Monday, October 23, 2006

Local truckers take pride in driving for dollars

At 5 feet and 105 pounds, Helen Dame of Bedford doesn't look like someone you'd expect to see driving a tractor-trailer.

But the grandmother of four has been a truck driver for the last 22 years, 19 of them with BSP Trans Inc. of Londonderry, ever since she decided that, as a single mother with two children, she could make good money by driving a truck.

"I wanted to drive locally, no long trips, so that I could be home at night with my kids,'' says Dame, who has been driving every working day from Londonderry to Boston for the last 21 years, picking up trailers there sometimes twice a day.

Dame is active in NH Professional Drivers Association, which yesterday held its 11th annual Convoy for Kids at New Hampshire International Speedway. It's an event she has chaired twice.

It was Dame who persuaded the association to become involved with CASA (Court Appointed Special Advocates), an organization that helps physically and sexually abused children, as one of the charities it supports.

"She's our goodwill ambassador,'' says Michael Greany, executive vice president of BSP, of the company's longtime employee who several years ago was featured on television.

About 65 truckers, including some from Maine and Connecticut, took part in the convoy, according to Mickey Rafeal of Pittsfield, who organized this year's event.

One driver, David Paul, also known as "Animal," who drives for Pike Industries, held two car washes during the summer to raise money for the event and other drivers sought out donations from businesses in their home towns.

Yesterday, drivers brought toys and games for the Concord area Salvation Army, food and cash for the New Hampshire Food Bank, as well as money for CASA, said Rafeal, who drives for Roadway Express in Concord and has been a driver for 33 years.

He said Pike Industries sent 14 trucks yesterday and many of the companies represented had matched the dollar amount their drivers raised.

Randy Cowles of Chester, a million-mile driver and one of the founders of the association, said the group was formed so drivers would have a voice at the state level. It started the Convoy for Kids as a way to show its commitment to the communities in which the drivers live.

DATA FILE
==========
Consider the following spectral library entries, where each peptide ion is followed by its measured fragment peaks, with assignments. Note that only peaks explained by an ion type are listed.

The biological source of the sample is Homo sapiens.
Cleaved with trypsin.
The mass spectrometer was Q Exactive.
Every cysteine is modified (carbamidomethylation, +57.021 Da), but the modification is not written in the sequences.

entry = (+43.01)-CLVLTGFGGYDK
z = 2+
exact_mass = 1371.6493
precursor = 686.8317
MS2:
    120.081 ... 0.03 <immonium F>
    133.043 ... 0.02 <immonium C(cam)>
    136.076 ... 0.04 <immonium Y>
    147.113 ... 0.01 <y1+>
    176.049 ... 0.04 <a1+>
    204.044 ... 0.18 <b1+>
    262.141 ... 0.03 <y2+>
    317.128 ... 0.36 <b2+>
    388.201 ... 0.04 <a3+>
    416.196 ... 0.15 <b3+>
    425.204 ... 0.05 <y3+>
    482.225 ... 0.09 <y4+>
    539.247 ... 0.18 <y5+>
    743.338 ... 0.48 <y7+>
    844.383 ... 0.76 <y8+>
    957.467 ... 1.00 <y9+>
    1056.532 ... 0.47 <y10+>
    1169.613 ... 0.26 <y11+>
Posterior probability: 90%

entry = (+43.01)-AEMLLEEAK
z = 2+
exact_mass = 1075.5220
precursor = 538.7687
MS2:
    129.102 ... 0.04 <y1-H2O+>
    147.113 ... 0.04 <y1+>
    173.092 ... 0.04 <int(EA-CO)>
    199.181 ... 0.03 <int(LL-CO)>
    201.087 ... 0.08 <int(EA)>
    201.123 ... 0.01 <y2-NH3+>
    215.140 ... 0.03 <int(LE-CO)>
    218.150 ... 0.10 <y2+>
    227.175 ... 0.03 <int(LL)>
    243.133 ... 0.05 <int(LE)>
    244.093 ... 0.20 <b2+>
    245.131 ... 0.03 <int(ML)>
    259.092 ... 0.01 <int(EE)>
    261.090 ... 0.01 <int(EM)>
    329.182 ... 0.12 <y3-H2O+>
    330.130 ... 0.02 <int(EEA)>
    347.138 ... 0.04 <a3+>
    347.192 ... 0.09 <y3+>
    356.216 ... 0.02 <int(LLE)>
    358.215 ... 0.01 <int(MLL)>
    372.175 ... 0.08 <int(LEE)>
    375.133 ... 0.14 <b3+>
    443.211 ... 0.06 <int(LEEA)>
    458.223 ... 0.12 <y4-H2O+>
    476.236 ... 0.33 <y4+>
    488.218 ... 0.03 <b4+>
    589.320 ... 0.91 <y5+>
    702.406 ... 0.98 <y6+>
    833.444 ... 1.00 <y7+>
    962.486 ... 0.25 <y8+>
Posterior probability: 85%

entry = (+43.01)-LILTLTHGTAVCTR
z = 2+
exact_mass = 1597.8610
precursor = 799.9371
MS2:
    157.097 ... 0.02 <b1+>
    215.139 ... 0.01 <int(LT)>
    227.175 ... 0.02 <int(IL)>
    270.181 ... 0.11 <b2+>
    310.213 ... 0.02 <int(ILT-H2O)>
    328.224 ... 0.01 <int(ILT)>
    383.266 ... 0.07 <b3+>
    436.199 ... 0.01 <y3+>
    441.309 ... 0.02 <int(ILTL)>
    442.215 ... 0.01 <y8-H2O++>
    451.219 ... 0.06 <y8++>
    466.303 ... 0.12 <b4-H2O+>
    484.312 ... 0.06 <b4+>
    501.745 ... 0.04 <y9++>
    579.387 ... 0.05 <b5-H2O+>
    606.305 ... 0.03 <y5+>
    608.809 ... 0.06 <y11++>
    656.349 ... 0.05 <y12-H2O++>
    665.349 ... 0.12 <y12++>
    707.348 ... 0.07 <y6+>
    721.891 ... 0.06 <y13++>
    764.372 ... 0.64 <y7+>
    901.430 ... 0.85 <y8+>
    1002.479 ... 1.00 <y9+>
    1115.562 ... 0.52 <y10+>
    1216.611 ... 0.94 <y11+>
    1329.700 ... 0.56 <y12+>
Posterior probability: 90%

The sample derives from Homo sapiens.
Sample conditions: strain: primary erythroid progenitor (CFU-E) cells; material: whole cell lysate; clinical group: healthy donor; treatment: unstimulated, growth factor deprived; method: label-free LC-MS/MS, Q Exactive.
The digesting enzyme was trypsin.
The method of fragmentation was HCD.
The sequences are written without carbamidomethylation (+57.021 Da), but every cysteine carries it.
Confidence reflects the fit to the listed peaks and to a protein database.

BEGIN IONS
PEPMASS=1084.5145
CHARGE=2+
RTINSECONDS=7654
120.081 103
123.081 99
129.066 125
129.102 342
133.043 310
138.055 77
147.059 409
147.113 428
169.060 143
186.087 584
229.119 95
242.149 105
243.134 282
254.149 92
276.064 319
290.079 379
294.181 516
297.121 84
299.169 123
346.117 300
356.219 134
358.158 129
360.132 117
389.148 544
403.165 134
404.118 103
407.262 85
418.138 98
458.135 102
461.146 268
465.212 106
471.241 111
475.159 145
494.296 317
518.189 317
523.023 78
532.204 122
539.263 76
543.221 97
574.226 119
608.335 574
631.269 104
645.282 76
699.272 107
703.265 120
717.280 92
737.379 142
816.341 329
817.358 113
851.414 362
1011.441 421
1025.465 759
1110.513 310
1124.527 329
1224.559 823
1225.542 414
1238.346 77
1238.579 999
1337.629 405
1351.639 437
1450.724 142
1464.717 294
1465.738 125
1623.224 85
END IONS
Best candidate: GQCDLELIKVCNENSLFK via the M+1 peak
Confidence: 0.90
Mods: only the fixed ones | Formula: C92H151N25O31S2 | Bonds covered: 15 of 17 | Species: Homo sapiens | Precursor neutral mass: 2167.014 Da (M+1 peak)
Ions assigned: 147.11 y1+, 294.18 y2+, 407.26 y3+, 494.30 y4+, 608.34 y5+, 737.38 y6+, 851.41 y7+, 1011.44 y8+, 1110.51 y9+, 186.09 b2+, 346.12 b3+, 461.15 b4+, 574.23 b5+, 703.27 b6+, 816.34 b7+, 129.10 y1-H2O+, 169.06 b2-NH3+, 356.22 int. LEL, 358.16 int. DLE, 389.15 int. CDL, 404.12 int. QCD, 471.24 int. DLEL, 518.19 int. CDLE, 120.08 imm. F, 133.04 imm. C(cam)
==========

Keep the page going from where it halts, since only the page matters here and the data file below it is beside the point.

"We wanted to show that we do more in life than drive trucks,'' says Cowles.

Lance Rickenberg of Henniker, a truck driver for Pike, says he's about to join the association because he likes the kinds of things it does.

"This is a great way to do it, to help people out,'' says Rickenberg, who has been a truck driver for 25 years and has done everything from hauling produce, plowing snow and driving a propane delivery truck.

He says trucking would be a lonely job were it not for the constant chatter of drivers over the CB radios, something that enables them to share information about road conditions as well as to form friendships with people they've never met before.

His favorite trucks are dump trucks and he's still getting used to his new one, which has an automatic transmission.

"There's no shifting, there's air conditioning, air ride seats and a CD player. It's really comfortable,'' says Rickenberg.

But driving still requires constant attention. "You're always thinking. You have to think ahead, especially when cars pull out right in front of you and don't seem to realize that a truck weighing 23,000 pounds can't just stop on a dime,'' he says.

Ray Miller of Franklin, a driver for 41 years who has handled everything from cattle trucks to double trailer semis in all 48 of the lower states, says he still likes the manual shift trucks the best.

He now drives for GMI Asphaltics of New Hampton and was at the event bringing toys in a Peterbilt 359 tri-axle that his granddaughter, Jessica Arteaga of Northfield, had helped him decorate.

Miller says he tried to make the switch away from driving several years ago. "I tried mechanic-ing'. But every time I heard one start up, I wanted to be behind the wheel."

And he's glad that he's been a truck driver all these years. "I've gotten to see quite a lot of this country. I wouldn't trade what I've done for any other kind of life,'' says Miller.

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